Some abandoned homes on Richmond Road are not only eye-sores — with weeds growing higher with each passing day — they’ve also become refuge to vagrants who have transformed them into a complete health hazard.
With people coming in and out of the homes, and with the vagrants starting fires to cook, the homes are completely trashed and filled with wall-to-wall human waste.
Three concerned community members — and neighbors of the dilapidated homes — spoke up about the horrendous conditions at the July 3 Susanville city council meeting during public comment.
City administrator Mike Wilson said the two buildings are owned by the local inner-tribal council.
Rose Mooney, one resident on Richmond Road who came to the meeting, was the first to speak out.
Mooney began by telling the council her first concern was for fire safety, “To this day, nobody has removed the weeds,” and one of the properties had weeds that were around six feet high. Mooney also told the council that there were “a lot of people in and out. They have fires going sometimes to cook.”
Mooney’s second concern was because one of the locations was “totally trashed.” She recently entered one of the abandoned houses to take pictures. Her discovery was horrendous.
“The house is full of human waste. From one wall to the other,” said Mooney. “The other rooms have trash in it about that high,” to which Mooney indicated with her hand the trash came up to her legs. She suggested boarding up the houses or tearing them down.
Terry Langenhorst, who lives across from Mooney and has lived in the community for 25 years, also said he entered the property to take pictures and described the sight and smell as “foul.”
“There’s feces on the wall. There’s feces on the ground. There’s weeds. There’s trash,” said Langenhorst. He noted that children go down to the river, which is in proximity to the property.
Langenhorst shared some of the disturbing photos with the newspaper, and due to the graphic nature of some of the pictures, they were not selected to share.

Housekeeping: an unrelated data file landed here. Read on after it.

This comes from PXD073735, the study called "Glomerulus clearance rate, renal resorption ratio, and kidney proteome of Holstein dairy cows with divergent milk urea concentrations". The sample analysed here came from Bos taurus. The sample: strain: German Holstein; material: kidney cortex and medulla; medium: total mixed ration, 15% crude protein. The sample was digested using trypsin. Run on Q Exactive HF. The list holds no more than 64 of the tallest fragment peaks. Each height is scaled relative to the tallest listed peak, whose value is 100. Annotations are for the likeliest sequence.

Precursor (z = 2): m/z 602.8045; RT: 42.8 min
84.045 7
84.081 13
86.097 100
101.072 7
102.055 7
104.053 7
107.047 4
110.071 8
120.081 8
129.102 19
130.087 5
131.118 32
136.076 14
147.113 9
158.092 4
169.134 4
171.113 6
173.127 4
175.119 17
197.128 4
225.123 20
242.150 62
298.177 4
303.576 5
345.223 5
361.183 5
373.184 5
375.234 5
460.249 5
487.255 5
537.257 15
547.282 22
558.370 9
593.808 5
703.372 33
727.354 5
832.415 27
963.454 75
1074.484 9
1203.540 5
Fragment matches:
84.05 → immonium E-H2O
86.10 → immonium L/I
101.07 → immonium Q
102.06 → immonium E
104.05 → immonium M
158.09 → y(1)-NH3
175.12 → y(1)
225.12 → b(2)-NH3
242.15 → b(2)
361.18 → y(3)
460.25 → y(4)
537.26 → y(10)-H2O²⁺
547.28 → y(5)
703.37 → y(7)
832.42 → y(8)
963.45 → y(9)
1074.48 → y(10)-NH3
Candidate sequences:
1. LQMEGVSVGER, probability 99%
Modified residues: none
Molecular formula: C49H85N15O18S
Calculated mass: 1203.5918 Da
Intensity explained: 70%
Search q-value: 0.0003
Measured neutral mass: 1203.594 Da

Wilson said the city was in the process of contacting the inner-tribal council concerning the properties and there were local realtors who were interested in making offers on the homes.
Langenhorst noted the inner-tribal council had shown up to the property and that Mooney had spoken with them at the time.
Another resident, Madeline French, was there to speak out about the neighborhood’s circumstances, shared that she has lived next to one of the properties and it has always been a problem as a rental.
“It’s the first time I’ve ever seen graffiti from my front door,” she said, adding people have been arrested for going in and out of the property.
She put forward a question to the council, “Who’s responsible? The owners? The city?”
Mayor Kevin Stafford responded, “The owners are responsible,” but followed up by indicating that the city could and would still do something about the situation. The residents were directed to the city’s building official Anthony Hanner as a point of contact.
Mayor pro tem Joseph Franco then said, “At a minimum, the weeds have to be abated through our abatement program, I assume.”
Susanville Fire Chief James Moore said, “Correct, and under that … I don’t know for sure if (the property) was red tagged or not, but it would not have occurred until this last weekend, and legally they have 10 days to remove those weeds before we take any action.”
The newspaper followed up Hanner after the matter to which he told the newspaper that what the residents did — showing up to the city council meeting to make them aware of the issue — was perfect and that if there were any similar circumstances, to let them know. Their office hours are from 8 a.m. to 5 p.m., Monday through Friday. You can call the city’s building department at 252-5100.
Hanner also said if residents see someone going into a derelict house, to call the police department immediately, day or night.
You can call the Susanville Police Department to report such suspicious activity at 257-5603 or its 24/7 dispatch at 257-2171. However, in case of an emergency, dial 911.